Advance Care Planning (ACP) was introduced as a means of empowering individuals to make informed decisions regarding their health and end-of-life care. It is a way for individuals to contemplate their own personal values and to exercise autonomy. However, there is reason to believe that ACP may not be widely taken up and when adopted, may not be applied as intended. The ethical challenges facing ACP need careful study. This essay focuses on two problematic ethical aspects of ACP:
a strict adherence to procedural formalism,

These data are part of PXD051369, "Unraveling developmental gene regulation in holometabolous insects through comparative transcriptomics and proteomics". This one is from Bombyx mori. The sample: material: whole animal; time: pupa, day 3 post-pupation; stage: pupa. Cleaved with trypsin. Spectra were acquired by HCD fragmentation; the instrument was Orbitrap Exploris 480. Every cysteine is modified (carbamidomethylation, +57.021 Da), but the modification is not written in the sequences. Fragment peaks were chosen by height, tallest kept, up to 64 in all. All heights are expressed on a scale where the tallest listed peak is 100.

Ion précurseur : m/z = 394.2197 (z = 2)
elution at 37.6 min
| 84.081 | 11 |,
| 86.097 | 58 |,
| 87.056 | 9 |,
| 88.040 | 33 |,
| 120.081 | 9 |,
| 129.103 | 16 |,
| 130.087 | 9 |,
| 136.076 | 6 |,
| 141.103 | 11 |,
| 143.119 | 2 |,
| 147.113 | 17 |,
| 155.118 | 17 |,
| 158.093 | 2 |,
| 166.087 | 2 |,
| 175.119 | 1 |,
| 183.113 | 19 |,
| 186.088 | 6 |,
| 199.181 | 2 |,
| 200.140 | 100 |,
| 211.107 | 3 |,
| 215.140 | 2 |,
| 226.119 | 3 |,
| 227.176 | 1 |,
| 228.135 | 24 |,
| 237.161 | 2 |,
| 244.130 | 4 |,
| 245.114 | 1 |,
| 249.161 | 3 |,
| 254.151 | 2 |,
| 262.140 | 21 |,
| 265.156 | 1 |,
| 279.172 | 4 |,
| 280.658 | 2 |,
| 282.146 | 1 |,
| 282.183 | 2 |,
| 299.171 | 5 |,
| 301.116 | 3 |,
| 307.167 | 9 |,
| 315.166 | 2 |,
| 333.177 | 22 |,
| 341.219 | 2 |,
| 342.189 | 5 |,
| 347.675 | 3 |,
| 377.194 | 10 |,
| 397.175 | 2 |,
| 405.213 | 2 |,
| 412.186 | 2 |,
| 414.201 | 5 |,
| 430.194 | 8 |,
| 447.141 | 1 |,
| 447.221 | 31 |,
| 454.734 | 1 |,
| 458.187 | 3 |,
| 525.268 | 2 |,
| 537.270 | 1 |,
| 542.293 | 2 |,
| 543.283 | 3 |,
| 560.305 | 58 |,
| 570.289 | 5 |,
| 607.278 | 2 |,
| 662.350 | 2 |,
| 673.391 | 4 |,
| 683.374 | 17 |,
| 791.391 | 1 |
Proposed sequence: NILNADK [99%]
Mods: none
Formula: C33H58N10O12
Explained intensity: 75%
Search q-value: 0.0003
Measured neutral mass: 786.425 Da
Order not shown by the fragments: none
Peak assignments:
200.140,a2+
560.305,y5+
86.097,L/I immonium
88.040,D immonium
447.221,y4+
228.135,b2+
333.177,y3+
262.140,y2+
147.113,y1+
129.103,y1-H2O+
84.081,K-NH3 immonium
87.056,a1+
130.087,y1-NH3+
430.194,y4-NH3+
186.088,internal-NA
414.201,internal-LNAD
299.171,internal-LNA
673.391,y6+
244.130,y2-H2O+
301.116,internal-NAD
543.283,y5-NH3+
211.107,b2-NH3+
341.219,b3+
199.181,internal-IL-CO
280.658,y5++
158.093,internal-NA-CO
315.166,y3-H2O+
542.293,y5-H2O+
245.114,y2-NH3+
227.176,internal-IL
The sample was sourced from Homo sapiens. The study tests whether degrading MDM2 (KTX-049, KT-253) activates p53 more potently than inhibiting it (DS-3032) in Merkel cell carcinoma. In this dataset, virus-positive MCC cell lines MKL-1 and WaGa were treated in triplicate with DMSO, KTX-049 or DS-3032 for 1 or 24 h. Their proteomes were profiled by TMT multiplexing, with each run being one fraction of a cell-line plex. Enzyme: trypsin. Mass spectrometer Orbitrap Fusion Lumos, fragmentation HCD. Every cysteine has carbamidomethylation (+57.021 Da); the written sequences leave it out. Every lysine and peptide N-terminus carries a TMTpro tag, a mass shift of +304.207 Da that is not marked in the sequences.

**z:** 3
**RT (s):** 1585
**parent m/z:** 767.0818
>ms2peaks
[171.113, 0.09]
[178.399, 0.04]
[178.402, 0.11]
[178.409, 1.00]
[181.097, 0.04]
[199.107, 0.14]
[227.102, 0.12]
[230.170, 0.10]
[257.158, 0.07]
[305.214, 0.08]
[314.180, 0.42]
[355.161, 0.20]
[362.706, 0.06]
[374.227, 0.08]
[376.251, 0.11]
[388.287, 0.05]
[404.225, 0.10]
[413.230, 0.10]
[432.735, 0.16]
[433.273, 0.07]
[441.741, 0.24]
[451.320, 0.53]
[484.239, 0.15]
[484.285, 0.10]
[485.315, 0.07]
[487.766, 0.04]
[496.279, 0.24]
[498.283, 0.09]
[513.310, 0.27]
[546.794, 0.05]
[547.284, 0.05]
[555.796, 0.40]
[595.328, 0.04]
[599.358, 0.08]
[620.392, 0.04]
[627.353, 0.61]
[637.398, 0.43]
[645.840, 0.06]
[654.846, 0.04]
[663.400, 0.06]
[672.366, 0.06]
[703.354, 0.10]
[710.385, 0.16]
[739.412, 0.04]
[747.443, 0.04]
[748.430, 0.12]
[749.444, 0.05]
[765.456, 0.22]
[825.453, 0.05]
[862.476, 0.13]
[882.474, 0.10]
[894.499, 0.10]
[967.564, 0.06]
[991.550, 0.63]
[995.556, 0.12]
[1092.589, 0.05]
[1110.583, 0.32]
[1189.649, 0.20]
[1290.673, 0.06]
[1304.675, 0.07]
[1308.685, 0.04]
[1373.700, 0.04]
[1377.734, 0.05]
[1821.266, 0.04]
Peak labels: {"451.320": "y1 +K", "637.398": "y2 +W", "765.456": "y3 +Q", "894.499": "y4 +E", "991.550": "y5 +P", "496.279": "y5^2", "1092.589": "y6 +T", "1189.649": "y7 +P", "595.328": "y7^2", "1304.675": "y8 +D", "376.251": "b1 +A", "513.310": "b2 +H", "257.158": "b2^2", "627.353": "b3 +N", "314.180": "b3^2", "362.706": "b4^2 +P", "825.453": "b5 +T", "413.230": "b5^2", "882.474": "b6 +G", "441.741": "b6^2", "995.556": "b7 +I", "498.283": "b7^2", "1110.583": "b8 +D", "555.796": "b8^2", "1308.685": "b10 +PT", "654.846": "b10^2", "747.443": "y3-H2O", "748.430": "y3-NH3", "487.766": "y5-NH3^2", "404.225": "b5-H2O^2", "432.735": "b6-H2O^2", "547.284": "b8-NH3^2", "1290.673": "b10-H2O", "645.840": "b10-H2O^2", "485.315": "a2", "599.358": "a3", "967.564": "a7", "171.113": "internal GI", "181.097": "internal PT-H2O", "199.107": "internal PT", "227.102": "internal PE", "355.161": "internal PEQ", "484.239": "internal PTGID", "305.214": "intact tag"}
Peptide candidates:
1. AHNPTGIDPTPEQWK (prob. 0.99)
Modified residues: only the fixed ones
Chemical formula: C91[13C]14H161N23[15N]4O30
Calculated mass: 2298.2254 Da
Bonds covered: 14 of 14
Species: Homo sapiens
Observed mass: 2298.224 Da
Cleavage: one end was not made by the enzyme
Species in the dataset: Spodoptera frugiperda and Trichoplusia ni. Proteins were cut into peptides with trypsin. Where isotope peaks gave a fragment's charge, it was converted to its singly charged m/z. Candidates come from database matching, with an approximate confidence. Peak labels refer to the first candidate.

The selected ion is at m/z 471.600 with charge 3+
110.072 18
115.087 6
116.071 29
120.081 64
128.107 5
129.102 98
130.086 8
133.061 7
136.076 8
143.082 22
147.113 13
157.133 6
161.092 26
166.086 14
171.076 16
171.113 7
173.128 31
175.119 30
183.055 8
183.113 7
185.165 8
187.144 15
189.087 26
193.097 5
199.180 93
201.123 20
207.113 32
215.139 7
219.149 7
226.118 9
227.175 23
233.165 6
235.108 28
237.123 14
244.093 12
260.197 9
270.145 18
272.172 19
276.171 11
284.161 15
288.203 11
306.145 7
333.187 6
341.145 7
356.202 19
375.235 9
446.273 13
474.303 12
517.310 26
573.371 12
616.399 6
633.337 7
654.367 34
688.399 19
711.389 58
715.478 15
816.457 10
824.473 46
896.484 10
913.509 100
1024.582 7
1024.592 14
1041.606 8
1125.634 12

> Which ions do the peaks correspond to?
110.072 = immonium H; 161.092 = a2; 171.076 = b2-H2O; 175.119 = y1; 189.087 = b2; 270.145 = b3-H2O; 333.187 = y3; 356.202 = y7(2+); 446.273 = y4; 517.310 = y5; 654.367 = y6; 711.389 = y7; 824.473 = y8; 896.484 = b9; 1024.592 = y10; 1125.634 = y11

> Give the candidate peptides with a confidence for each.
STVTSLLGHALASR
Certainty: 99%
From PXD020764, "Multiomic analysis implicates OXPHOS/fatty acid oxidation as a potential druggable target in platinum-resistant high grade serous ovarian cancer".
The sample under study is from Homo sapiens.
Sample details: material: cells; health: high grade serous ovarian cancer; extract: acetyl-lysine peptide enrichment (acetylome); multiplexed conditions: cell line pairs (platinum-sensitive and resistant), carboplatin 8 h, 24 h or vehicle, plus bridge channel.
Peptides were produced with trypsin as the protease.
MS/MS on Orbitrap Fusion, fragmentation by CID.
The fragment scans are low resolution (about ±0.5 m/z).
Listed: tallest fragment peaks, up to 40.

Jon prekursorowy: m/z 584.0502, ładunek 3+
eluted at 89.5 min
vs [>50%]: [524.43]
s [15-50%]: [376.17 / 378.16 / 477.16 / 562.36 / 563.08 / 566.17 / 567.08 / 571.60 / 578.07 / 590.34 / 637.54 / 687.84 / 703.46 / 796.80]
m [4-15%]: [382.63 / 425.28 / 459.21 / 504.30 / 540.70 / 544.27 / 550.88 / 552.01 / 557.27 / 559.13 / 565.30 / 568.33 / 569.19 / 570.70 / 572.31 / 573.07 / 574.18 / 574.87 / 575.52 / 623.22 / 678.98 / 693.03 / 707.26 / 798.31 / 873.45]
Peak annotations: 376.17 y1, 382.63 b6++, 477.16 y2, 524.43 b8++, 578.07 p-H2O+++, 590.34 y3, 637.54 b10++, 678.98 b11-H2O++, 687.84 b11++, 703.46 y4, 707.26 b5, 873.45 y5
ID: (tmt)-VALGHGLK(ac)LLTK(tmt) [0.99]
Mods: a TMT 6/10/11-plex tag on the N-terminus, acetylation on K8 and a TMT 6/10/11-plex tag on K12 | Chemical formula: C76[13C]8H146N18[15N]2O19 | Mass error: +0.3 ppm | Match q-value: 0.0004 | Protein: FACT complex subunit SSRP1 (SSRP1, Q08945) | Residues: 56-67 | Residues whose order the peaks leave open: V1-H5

an over-emphasis on individualistic autonomy, which can lead to hindrances in its implementation.
These may explain both the low uptake as well as its ineffectiveness. ACP should not be a compliance exercise and implementers will need to think hard about when and how to implement ACP, given cultural and perceptual sensitivities. By discussing the concept of “narrativism” and “relational autonomy”, we provide an avenue for solving the dilemmas faced and present a scenario that is closer to the ideal of what the ACP framework hopes to achieve. This would include patient preference as well as best interest and family values. An increased uptake of ACP will be a useful health service delivery indicator, but this would also entail developing a more morally mindful and just society in a broader sense.